Career Opportunities

Children Playing
Children Playing

I never cease to be amazed and delighted at the variety of work I get offered, and I’ve landed another fantastic gig. I’ve been invited to facilitate a bring your daughters and sons to work day for a financial services company.This is going to be pure excitement mixed with a dash of chaos,

All week the kids have been sending me cool facts about themselves. Favourite colour, favourite activities (annoying boys is in the lead at the moment!), and best things about school (Maths and Thinking Actively in a Social Context are both sounding good).

We’re going to play investment games. We’ll be visiting a market, making business cards, telling stories about what the mums and dads do and how it all fits together. There will be art stuff going on and the kids are going to have their own board meeting so they can tell us what good work should look like.

The kids are aged between 8 and 14 and I’d like to have plenty of things for them to do to keep the boredom at bay.

Can you help with this please?

What ideas and suggestions can you make that we could throw into the mix? Here’s your chance to pretend to be a kid again – grab that chance and chuck as much fun at me as you like. I need your ideas today please – what are you waiting for?

Photo c/o lrargerich

The serious business of fun

The past few days have been fun. Serious fun. Principally I blame two people for this, each of whom I met for the first time a few days ago. First in the dock is Nish Kotak, second up is cycling legend Chris Boardman.

Nish is MD of execellence, and he kindly invited me and several others interested in sustainable change, to an event last week. We listened with interest to the guest speaker, Emily Walker. Emily’s talk provoked a lively questions and answers session. A great debate full of agreement and constructive disagreement. Afterwards I spent some time talking with Nish and a colleague of his, Helen Pybus. What struck me about both of them, and the other people they introduced me to, was a serious sense of fun. I don’t mean clown suits or endless jokes. I mean a lively spark, a genuine sense of interest, and enjoyment. Enjoyment for the moment, for their business and for their clients and contacts. I left the event buzzing with excitement, what fun.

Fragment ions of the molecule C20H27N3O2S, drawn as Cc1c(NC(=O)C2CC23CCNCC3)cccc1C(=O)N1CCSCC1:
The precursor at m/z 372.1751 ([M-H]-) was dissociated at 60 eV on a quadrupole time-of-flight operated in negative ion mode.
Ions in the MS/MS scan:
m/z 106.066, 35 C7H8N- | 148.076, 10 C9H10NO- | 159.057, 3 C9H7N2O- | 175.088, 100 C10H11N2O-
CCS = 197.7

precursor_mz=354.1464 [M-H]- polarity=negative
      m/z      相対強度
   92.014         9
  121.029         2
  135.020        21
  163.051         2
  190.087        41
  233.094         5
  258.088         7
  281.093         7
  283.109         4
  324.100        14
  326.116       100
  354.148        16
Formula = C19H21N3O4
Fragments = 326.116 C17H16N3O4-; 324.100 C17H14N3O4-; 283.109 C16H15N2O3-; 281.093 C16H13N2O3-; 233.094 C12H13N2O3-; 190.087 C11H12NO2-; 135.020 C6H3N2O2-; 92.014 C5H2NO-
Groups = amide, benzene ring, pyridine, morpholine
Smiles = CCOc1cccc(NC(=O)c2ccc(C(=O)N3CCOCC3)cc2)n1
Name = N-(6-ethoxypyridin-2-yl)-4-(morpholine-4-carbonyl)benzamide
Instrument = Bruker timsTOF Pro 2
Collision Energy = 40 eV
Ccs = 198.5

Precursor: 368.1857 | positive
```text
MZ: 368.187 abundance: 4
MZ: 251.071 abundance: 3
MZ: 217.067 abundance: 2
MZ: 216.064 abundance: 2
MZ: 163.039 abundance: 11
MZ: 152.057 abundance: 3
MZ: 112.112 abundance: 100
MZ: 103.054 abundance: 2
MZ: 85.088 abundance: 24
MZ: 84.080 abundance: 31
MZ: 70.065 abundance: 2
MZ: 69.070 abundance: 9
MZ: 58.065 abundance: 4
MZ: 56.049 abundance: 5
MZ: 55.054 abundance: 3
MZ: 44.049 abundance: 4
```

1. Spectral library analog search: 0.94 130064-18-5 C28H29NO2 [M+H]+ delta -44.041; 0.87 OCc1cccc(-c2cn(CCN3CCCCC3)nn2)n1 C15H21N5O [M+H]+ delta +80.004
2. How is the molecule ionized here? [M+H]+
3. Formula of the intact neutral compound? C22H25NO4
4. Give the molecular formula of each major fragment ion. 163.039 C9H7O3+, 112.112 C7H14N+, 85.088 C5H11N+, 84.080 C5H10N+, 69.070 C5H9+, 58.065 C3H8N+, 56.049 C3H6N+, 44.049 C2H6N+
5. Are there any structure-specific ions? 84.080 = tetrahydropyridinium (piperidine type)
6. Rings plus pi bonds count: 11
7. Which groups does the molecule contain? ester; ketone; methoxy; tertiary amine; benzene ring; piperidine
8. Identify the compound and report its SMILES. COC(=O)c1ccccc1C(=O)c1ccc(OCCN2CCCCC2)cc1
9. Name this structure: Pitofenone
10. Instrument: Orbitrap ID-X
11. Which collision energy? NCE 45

The following day I met Chris Boardman. As a keen cyclist this was a rare, exciting opportunity for me. Chris was with a few of us to talk about innovation and his part in leading the hugely successful technical team which supported our cyclist at the Beijing Olympics. What really fascinated me was the honesty with which Chris spoke about his transition from solo selfish focussed sporting superstar, to a visionary, exciting team leader. At the very essence of this transition were some really interesting things that Chris felt are essential when it comes to high performing teams. I list them here and will come back to these in more detail at a later date:

Value diversity
Clear Definition of Roles
Parked Egos
Share Praise

Chris illustrated this last essential, the glue that holds all the others together, with some great photos. His team have lots of fun and conceive, develop and deliver exciting sporting innovation and excellence. Their collective sense of fun was a major contributor to a huge haul of Olympic medals. Fun at the highest level.

Fast forward to last night and I was privileged to be catching up with two ex-colleagues. We spoke about times past and opportunities yet to come. Without exception, the reflection was all about the fun we had working together. Working to overcome challenges, deliver success, whatever, what mattered was the fun that made it memorable.

People often ask me how I manage to have so much fun in work. It’s my job. And I now realise that I’m connected to fun everywhere. It’s a serious business.